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Series / Porridge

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"Norman Stanley Fletcher, you have pleaded guilty to the charges brought by this court and it is now my duty to pass sentence. You are an habitual criminal who accepts arrest as an occupational hazard and presumably accepts imprisonment in the same casual manner. We therefore feel constrained to commit you to the maximum term allowed for these offences — you will go to prison for five years."

Named after the then-slang for being imprisoned ("doing porridge"note ), Porridge is a prison comedy that aired on The BBC between 1973 and 1977 with three seasons, two Christmas specials and a film. It was written by Dick Clement and Ian La Frenais, who also wrote The Likely Lads and its sequel Whatever Happened To The Likely Lads, and Auf Wiedersehen, Pet.

Set in the fictional Slade Prison, Porridge starred Ronnie Barker as Fletcher, a cynical and streetwise career criminal, and Richard Beckinsale as Godber, a naive first-time inmate. The plot centred around the prisoners' attempts to negotiate everyday life in prison and make it more bearable with "little victories" over the guards (primarily the stern Mr Mackay and the soft Mr Barrowclough), avoid trouble with the Prison Governor (who thinks he runs the place) and avoid the wrath of Harry Grout (an East End gang boss who really does).


For reference and interest, the prisoners and their crimes are:

  • Fletcher - Probably breaking and entering, although a speech that may have been a joke claims it was the theft of a lorry (five years).
  • Godber - Breaking and entering (two years).
  • Blanco - Wrongly convicted of murdering his wife, although in the episode "Pardon Me" he claimed he did kill his wife's lover, a crime for which he was not convicted (sentence unknown, had served 17 years by the time he was released).
  • "Genial" Harry Grout - Crime and sentence unknown but required extradition from Italy.
  • Heslop - Robbery (three years).
  • McClaren - Crime unknown (three years).
  • Harris - Mugged an old lady but it went wrong when he found she had a brick in her handbag and successfully pinned Harris down (sentence unknown).
  • Rawley - Three charges: "Party to criminal conspiracy, forgery of legal documents under the Forgery Act of 1913 - 1948, and accepting an illicit payment as an officer of the crown" (three years, quashed at appeal. The judge who sent Fletcher down).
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  • "Lukewarm" - Crime and sentence unknown but shown to be able to steal a man's watch off his wrist with a handshake.
  • Bernard 'Horrible' Ives - Fraud (sentence unknown). Universally loathed.

Came seventh in Britain's Best Sitcom. The sequel, Going Straight, depicting Fletcher's life after his release, was also popular (though less so) and won a BAFTA but was limited to one series by actor Richard Beckinsale's very untimely death. In 2003, a Mockumentary, Norman Stanley Fletcher: Life Beyond The Box, gave a complete history of Fletch's life before and after the series, ending with him running a pub in Muswell Hill. This was Ronnie Barker's final TV appearance.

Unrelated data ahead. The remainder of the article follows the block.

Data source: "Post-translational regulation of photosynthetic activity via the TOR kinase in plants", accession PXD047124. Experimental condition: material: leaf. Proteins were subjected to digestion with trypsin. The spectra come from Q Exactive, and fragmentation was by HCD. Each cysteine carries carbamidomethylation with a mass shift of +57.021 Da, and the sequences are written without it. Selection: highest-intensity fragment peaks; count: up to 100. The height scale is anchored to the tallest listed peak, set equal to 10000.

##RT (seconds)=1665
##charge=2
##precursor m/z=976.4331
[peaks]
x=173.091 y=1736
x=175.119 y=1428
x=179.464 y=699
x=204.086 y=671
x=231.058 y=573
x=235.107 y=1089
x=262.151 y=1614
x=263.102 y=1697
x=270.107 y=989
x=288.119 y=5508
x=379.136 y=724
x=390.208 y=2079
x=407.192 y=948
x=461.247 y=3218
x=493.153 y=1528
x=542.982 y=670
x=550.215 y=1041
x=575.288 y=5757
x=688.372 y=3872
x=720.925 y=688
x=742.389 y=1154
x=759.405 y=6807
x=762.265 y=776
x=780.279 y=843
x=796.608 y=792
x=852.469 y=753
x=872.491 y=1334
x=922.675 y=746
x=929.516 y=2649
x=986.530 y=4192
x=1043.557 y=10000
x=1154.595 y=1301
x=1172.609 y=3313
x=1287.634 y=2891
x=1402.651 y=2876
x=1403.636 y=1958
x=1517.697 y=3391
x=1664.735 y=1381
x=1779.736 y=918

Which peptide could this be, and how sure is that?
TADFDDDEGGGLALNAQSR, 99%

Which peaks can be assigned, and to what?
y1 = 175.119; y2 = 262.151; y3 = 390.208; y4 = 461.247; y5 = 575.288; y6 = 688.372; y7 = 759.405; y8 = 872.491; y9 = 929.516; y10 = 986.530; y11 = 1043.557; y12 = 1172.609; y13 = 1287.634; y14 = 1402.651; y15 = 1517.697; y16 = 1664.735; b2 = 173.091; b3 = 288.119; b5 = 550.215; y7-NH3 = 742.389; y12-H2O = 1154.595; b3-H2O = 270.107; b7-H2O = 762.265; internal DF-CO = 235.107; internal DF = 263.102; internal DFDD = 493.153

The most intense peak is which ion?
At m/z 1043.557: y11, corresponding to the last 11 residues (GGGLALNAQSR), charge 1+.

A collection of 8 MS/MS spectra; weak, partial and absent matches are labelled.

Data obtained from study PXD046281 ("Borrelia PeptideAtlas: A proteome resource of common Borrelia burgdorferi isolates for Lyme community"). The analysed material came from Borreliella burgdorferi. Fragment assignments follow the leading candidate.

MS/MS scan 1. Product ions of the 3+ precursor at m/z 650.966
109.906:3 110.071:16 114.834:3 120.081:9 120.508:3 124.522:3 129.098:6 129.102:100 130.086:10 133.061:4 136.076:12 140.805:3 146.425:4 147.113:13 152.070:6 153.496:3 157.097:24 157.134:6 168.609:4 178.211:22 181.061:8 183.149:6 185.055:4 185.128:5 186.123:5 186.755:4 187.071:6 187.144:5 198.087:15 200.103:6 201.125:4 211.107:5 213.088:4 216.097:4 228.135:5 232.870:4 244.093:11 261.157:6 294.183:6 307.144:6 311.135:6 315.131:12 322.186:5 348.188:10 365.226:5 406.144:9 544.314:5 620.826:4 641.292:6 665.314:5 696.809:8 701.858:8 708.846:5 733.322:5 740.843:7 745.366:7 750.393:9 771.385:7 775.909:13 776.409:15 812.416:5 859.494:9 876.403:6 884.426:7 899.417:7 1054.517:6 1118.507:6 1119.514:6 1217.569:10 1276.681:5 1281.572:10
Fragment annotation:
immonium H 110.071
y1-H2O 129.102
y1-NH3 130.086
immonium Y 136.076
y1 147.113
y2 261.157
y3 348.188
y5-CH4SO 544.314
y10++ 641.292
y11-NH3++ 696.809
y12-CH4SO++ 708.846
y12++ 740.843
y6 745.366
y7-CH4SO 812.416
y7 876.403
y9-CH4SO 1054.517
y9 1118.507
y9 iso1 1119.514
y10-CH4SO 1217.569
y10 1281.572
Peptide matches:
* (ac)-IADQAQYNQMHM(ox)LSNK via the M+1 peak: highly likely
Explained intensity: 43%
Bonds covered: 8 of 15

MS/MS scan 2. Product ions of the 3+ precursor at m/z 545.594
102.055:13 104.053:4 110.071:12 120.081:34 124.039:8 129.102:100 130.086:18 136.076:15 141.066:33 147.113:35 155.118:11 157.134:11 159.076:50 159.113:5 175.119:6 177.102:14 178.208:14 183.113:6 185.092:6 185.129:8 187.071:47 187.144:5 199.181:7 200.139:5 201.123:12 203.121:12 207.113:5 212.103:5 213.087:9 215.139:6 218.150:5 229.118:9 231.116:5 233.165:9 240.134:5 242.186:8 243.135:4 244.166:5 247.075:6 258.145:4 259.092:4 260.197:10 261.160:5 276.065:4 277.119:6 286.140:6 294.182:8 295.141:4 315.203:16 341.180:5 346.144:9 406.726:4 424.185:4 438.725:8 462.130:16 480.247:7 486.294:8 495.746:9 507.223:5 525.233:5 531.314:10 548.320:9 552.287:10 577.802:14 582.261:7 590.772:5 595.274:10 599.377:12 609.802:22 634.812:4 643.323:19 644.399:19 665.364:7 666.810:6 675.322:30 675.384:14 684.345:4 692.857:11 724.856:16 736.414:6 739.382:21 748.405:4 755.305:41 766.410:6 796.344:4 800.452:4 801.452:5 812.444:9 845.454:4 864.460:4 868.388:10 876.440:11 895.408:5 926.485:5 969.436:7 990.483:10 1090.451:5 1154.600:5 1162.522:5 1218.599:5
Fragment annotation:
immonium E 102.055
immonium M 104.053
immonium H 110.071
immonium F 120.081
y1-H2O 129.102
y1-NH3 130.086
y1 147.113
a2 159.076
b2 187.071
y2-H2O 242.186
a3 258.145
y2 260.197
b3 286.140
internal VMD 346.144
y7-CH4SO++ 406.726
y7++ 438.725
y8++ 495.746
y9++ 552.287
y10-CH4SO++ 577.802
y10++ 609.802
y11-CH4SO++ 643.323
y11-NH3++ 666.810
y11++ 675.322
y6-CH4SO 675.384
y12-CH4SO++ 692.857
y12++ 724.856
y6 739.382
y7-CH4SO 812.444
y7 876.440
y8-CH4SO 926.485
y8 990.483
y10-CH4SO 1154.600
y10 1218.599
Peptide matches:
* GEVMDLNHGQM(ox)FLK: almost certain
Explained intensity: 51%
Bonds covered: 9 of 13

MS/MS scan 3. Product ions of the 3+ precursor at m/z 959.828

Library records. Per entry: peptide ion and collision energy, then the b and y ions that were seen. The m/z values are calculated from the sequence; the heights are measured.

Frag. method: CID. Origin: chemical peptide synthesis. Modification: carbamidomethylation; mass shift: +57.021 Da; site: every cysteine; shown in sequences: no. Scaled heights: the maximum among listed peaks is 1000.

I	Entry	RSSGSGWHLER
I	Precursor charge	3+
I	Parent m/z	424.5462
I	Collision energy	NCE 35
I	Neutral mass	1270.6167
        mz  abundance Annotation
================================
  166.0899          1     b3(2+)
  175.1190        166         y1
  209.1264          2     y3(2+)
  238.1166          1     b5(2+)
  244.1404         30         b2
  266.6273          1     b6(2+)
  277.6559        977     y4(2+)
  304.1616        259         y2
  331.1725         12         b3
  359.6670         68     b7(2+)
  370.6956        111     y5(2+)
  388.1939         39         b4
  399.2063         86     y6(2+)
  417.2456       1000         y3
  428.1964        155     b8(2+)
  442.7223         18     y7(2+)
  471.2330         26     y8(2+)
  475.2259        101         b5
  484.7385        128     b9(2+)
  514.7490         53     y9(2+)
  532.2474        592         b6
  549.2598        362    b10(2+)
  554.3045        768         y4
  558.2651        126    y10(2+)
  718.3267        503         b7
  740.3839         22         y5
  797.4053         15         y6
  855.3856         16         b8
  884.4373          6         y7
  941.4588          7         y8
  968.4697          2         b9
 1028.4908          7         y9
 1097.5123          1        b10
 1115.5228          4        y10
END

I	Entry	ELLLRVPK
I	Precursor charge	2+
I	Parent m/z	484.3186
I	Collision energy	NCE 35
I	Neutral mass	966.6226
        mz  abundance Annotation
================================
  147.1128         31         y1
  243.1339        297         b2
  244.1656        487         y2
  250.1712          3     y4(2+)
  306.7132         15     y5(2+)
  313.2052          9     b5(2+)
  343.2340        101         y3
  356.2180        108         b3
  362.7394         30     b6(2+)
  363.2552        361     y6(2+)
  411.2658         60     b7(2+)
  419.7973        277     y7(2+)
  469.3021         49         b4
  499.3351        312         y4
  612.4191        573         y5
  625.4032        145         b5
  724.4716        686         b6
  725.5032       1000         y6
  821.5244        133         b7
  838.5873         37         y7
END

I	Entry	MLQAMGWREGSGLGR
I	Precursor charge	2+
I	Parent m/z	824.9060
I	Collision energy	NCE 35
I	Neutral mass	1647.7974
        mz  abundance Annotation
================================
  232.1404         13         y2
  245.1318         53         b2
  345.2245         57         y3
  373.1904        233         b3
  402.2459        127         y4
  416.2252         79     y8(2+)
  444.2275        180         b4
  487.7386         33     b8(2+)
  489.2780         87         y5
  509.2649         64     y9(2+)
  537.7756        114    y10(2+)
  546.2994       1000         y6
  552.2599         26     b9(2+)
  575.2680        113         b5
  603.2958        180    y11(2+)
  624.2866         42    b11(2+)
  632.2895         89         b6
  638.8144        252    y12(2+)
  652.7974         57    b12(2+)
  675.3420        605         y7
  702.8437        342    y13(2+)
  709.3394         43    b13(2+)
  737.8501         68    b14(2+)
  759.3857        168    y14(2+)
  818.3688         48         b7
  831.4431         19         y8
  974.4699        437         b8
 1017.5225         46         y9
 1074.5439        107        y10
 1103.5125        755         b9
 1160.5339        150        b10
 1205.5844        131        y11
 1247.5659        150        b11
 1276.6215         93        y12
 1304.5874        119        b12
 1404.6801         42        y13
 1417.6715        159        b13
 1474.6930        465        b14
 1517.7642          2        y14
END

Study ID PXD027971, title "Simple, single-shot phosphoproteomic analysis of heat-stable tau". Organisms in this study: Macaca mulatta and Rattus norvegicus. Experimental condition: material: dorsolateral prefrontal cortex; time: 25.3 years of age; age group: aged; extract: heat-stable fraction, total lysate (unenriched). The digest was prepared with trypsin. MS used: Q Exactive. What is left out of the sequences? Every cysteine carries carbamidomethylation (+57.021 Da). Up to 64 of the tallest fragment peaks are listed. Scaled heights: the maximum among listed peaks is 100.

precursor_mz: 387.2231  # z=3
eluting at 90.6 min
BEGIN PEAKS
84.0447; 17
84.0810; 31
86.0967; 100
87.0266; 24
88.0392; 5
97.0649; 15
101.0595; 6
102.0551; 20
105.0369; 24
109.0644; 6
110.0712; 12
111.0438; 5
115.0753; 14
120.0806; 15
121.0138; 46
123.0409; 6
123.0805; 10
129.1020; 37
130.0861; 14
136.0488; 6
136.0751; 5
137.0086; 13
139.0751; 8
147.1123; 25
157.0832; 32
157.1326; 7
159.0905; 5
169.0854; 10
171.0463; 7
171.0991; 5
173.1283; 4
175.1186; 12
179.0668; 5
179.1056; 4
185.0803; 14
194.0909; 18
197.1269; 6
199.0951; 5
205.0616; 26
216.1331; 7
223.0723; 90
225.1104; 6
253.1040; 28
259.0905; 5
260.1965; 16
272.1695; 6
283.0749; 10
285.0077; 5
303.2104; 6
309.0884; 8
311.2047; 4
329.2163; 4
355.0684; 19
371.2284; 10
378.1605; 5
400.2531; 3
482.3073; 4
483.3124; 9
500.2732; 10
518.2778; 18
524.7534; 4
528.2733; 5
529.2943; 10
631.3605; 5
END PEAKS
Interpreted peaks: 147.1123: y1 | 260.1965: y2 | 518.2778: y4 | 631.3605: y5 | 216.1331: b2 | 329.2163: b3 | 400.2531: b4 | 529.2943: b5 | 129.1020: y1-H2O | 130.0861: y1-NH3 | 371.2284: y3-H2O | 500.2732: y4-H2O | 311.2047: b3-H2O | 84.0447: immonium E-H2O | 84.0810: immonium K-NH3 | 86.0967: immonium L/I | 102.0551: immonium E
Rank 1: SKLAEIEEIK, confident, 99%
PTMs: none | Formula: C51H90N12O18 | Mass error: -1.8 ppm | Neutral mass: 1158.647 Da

Inspired a short-lived American TV sitcom, On The Rocks. In 2016, a one-off special, simply titled Porridge, starred Kevin Bishop as Fletcher's grandson Nigel, who finds himself in prison for computer hacking and has similarly savvy gifts as his grandfather. A six-episode series followed in 2017.

Tropes used in Porridge include:

  • And a Diet Coke: Fletcher is offered cocoa, which he accepts, and then sugar. He refuses the biscuits, citing watching his weight, as he dumps at least four heaping spoonfuls of sugar in his already-sweet cocoa.
  • Artistic License – Law: The opening narration in which Fletcher receives the maximum possible sentence after pleading guilty doesn't reflect the reality of UK sentencing guidelines - one of the incentives to plead guilty is a mandatory sentence reduction of at least 10% and possibly up to 33% depending on the exact circumstances. Exact Words may be in play though, as "maximum term allowed" could suggest that the mandatory reduction is being applied.
  • Batman Gambit: Fletcher once wrote to his wife from prison, advising her to start growing vegetables and urging her to dig over the garden as soon as possible. The next day a dozen policemen showed up at Fletch's house with shovels.
    McLaren: Typical. Did they find the stuff?
    Fletcher: Course they didn’t, it was in the bottom drawer of the wardrobe. Just my way of getting the garden turned over, see. Why let Isobel do it when you’ve got twelve great big nosey coppers with spades?
  • Bottle Episode: A Night In may be the ultimate example. It consists almost entirely of two men talking in a darkened room.
  • The Boxing Episode: When Godber takes up boxing, culminating in a Double Knockout.
  • Bread, Eggs, Milk, Squick : According to Fletcher, the prison football team has a good mix of "youth, experience, flair and brutality".
  • British Brevity: 21 episodes. The show came to an end at the height of its popularity, at Barker's request.
  • The Butcher: Parodied with "The Butcher of Eastgate". He fiddled his VAT.
  • Cacophony Cover Up: When Harry Grout is forced into organizing the digging of an escape tunnel for another prisoner, the noise of the tunneling is covered up by a choir singing Christmas carols.
  • Canon Foreigner: Warder Mr Beale and cons Oakes and Rudge only appear in the movie.
  • Chronic Villainy: Fletcher is described as an "habitual criminal" in the opening narration, and has spent a large portion of his adult life in prison. Explored more in the sequel, as Fletcher attempts to "go straight".
  • Criminal Procedural: Of the convict variety.
  • Cross-Referenced Titles: Episodes 3 and 4 are "A Night In" and "A Day Out".
  • Decision Darts: Fletcher mentions that in his previous prison they used to run roulette by bribing a warden to turn a blind eye, blindfolding the "croupier" and spinning him around when he threw a dart at a dartboard covered with a list of numbers. Until the spinning was a little too vigorous and the warden "turned a blind eye to everything after that".
  • Disproportionate Retribution: Grouty mentions an inmate who put four prison guards in hospital because someone knocked over his jigsaw puzzle.
  • The Ditz: Heslop. Warren too, to a lesser extent.
    Warren: "Objection!"
    Rawley: "... Well go on, Warren. What is your objection?"
    Warren: "... I don't know."